DIF analyses evaluated each parameter within IRM designed to isolate group differences in the likelihood of symptom reports given similar levels of ND. Posterior distributions for item parameters were generated by a series of IRM that examined each symptom for each tobacco-use group. Using the model to anchor each group to the same metric for ND, we compared results to posterior distributions from cigarette-only users, the reference group (Wang, Bradlow, Wainer, and Muller, 2008). Table 3 lists the results of the DIF comparisons. Using the two posterior distributions of discrimination (a) and severity (b) item parameters from each tobacco-use group, we assessed DIF by: 1) drawing a value of each item parameter from tobacco-use group distributions; 2) drawing a corresponding value from cigarette-only users, the reference distribution; 3) comparing to see if the parameter from the cigarette-only users was larger than the value from the other tobacco-use group distribution; and 4) repeating comparisons of pairs from 10,000 draws to record an estimate of the likelihood that item parameters were higher among cigarette-only users than in other tobacco-use groups. The identified differences between item parameters were considered significant when more than 95% (suggesting higher estimates) or less than 5% (suggesting lower estimates) of comparisons between randomly drawn pairs were higher in cigarette-only users. DIF analyses were completed for the following symptom groups:
We observed no significant DIF between cigarette-only and other tobacco use groups when reporting an ‘increase in use by 50%.’ When compared to cigarette-only users, both cigar-only and smokeless user reports of ‘using much more to get an effect’ were associated with slightly lower overall levels of ND (bCigar= 1.29; bSmokeless= 1.42; bCigarette= 1.61). We did not observe significant DIF in comparisons of cigarette+cigar and cigarette-only users on either of the Tolerance symptoms.
We did not detect differences in the strength of discrimination for Withdrawal related symptoms. We observed small DIF in one comparison in which cigar-only user reports of ‘use tobacco to keep from having withdrawal’ reflected slightly more severe levels of ND than similar reports among cigarette-only users (bCigar= 1.96; bCigarette= 1.50).
Although strongly related to levels of ND in all tobacco-use groups, cigarette+cigar user reports of ‘using just after getting up’ was an even stronger indicator of ND (i.e. more discriminating) than observed in cigarette-only users. However, ‘using soon after getting up’ (bCigar= 0.34; bCigarette= −0.27; difference=0.61) and ‘just after use was not permitted’ (bCigar= 0.46; bCigarette= −0.18; difference=0.64) reflected significantly higher levels of ND among cigar-only than among cigarette-only users. Among smokeless and cigarette-only users, responses to ‘using soon after getting up’ assessed ND similarly. Smokeless users reports of needing to use ‘Just after use was not permitted’ was not as strongly related to overall levels of ND as was observed for cigarette-only users. Smokeless users who endorsed this less discriminating symptom had higher levels of ND than cigarette-only users who endorsed this symptom.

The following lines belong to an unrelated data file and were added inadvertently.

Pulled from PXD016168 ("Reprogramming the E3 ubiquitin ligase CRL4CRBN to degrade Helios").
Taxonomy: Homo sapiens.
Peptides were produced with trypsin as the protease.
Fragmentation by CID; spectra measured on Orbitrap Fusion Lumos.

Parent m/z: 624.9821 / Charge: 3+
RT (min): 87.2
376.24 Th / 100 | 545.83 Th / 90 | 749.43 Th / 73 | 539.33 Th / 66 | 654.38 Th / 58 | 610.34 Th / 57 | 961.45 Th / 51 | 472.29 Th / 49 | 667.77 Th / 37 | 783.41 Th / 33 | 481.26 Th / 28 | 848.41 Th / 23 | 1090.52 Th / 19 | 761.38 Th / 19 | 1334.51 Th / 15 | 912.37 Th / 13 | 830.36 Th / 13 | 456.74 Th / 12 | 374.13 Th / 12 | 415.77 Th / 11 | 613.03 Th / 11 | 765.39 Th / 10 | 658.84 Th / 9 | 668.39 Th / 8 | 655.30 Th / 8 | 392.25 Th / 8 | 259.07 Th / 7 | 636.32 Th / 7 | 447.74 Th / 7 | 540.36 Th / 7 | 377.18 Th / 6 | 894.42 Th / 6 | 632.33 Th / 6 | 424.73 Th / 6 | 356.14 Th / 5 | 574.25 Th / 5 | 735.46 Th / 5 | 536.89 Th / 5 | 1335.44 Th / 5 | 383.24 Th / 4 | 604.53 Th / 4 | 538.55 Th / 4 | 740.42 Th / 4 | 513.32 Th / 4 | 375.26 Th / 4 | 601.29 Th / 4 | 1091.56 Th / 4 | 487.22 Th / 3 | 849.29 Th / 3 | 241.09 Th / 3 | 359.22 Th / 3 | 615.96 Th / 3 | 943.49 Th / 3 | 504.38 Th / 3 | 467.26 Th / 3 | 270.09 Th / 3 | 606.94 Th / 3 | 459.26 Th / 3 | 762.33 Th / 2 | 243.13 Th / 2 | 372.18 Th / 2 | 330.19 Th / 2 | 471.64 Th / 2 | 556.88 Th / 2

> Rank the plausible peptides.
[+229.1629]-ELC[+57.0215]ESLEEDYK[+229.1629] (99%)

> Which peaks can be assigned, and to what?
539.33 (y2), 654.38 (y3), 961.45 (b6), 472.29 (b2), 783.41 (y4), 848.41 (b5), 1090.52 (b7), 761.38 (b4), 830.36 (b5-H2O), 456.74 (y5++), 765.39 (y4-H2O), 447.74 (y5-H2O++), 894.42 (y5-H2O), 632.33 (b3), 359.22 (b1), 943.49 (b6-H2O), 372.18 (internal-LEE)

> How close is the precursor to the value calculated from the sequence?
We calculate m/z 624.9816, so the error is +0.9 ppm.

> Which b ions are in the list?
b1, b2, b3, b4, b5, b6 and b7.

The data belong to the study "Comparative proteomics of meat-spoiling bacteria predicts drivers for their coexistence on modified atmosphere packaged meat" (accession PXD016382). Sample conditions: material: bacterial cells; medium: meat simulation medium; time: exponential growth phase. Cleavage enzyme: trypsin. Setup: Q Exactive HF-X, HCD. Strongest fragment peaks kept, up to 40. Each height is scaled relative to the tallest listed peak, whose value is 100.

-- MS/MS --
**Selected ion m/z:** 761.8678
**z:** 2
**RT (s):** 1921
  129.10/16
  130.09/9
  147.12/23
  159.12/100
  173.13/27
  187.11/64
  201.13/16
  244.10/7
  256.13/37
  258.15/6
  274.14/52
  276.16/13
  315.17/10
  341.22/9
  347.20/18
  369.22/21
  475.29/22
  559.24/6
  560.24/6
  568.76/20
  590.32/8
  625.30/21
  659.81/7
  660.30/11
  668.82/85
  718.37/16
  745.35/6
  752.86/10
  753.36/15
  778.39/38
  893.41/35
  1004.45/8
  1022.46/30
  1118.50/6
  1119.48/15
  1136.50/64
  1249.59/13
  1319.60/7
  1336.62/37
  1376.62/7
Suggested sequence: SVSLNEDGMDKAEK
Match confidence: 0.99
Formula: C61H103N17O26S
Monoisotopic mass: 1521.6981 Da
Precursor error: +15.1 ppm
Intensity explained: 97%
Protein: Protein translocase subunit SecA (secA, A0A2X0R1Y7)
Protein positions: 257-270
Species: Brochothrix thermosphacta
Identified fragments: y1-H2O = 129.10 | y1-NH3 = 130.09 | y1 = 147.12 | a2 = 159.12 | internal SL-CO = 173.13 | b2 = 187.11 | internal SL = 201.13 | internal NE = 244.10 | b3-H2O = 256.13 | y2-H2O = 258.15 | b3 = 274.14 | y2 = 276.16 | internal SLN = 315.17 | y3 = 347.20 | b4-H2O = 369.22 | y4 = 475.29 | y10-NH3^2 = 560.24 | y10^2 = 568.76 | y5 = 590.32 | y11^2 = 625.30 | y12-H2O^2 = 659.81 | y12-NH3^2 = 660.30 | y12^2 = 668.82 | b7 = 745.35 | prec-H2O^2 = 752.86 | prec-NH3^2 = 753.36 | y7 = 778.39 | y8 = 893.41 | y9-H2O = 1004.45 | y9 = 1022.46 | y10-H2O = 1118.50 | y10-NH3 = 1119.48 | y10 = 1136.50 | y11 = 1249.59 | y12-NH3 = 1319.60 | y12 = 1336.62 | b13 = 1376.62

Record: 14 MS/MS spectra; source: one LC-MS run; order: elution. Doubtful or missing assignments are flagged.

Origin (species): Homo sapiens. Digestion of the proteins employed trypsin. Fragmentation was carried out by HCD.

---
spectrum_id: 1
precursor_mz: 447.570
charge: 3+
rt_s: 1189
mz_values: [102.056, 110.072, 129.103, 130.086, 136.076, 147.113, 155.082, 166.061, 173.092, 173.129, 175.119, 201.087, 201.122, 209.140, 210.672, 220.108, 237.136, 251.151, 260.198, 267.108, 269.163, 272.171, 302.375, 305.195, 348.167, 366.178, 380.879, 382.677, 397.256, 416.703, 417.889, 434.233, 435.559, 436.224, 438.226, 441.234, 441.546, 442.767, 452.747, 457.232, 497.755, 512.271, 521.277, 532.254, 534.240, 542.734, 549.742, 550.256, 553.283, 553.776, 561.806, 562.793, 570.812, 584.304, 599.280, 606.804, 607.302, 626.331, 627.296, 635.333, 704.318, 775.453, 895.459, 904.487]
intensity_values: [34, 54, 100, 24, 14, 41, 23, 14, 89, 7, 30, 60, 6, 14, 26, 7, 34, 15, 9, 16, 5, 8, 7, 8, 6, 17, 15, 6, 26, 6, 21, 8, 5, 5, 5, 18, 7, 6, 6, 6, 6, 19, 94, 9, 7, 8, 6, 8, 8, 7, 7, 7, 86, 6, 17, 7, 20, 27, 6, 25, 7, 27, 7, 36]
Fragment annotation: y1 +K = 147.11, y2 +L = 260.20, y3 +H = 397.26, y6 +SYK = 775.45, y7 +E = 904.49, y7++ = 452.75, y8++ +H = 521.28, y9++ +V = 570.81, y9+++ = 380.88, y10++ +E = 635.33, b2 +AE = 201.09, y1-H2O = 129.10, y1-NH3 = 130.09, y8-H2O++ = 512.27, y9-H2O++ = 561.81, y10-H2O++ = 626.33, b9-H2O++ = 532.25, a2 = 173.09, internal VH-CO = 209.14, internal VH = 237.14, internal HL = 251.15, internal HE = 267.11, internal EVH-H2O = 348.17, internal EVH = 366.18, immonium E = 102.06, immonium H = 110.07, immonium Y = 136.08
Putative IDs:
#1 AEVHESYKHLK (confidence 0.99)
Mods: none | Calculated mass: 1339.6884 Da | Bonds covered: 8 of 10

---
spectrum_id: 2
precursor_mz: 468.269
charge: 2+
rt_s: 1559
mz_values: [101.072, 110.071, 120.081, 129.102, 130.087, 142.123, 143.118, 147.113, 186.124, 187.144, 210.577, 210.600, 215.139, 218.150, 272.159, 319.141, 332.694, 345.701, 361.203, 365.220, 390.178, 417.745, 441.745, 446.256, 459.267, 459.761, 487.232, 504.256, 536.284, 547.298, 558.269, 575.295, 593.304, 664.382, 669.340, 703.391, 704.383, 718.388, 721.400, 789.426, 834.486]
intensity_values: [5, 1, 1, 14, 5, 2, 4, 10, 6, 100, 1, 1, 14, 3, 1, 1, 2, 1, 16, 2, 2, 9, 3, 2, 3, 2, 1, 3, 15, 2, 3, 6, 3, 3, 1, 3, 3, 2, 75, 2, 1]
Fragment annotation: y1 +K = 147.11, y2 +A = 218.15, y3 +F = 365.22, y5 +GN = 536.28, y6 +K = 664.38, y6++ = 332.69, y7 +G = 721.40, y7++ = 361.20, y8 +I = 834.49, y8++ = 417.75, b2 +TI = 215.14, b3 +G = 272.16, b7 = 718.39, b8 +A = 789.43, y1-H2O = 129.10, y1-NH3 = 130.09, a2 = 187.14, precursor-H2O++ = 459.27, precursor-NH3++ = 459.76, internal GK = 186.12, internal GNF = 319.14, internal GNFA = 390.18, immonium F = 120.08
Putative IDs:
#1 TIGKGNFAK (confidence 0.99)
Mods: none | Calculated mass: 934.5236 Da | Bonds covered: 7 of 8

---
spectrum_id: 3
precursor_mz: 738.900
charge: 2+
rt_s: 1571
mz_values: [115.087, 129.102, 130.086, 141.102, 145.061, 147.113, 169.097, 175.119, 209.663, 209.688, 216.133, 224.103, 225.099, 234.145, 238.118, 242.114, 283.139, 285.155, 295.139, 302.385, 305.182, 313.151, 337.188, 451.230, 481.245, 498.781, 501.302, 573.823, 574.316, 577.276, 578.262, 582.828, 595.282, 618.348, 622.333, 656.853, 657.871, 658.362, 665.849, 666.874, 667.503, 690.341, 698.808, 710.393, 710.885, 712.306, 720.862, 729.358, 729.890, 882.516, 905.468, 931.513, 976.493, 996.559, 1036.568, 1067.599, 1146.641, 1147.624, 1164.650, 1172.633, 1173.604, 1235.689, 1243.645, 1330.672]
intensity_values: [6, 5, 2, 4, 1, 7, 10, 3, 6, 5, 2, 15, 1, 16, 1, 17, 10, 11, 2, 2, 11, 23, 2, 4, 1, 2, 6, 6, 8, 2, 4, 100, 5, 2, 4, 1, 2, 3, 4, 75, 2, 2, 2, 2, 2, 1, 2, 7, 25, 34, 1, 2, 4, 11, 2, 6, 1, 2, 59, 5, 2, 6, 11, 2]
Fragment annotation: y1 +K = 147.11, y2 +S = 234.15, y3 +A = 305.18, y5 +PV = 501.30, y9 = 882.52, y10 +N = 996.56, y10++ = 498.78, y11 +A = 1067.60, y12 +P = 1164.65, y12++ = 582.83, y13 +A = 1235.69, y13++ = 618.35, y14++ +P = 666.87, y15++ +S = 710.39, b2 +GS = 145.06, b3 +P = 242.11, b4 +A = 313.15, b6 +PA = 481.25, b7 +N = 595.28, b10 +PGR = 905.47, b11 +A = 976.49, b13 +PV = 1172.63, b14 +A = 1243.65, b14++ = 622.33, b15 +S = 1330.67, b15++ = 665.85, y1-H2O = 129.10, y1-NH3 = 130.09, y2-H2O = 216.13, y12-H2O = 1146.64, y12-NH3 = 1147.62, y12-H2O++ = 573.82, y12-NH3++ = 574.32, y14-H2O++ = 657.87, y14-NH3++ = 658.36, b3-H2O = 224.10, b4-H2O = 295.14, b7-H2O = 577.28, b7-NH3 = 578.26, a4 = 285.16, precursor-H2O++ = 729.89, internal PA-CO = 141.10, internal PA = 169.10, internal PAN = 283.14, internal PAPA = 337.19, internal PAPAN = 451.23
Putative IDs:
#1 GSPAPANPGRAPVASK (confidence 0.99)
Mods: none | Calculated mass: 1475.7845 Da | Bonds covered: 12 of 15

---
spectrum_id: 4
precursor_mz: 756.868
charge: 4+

Among the seven remaining symptoms, ‘using tobacco more than intended’, ‘wanting to/trying to stop or cut down’, ‘giving up activities to use tobacco’, and ‘using tobacco even though anxious or depressed’ had the least amount of DIF across tobacco use groups. Reports of ‘chain smoking’ had stronger relationships with levels of ND within each of the tobacco-use groups than within cigarette-only users. Reports of ‘using tobacco despite health problems’ was associated with slightly higher levels of ND within each of the tobacco-use groups (bCigarette+Cigar= 0.32; bCigar= 0.44; bSmokeless=0.54; bCigarette= 0.15) than within cigarette-only users. ‘Waking up at night to use tobacco’ was more strongly associated with ND among cigar-only users. This symptom was less likely to be reported by smokeless users than among cigarette-only users (bSmokeless=1.87; bCigarette= 1.33).
When selecting symptoms for an efficient index of ND across tobacco-use groups, we established four primary criteria. We looked to a) minimize redundancy of the content covered by symptom inquiries, b) ensure coverage of a broad range of levels of ND, c) select symptoms providing strong discrimination (information), and d) select symptoms with least DIF across use groups. Using these four guidelines, we selected a set of five symptoms; 1) ‘Want to/try stop or cut down’; 2) ‘Using just after getting up’; 3) ‘Using tobacco more than intended’; 4) ‘Using much more to get effect’; 5) ‘Nicotine withdrawal syndrome’. A plot reflecting the region of ND where each item contributes psychometric information is presented in Figure 1. We further selected a 3-symptom index using the same criteria and included symptoms 1, 2, and 4.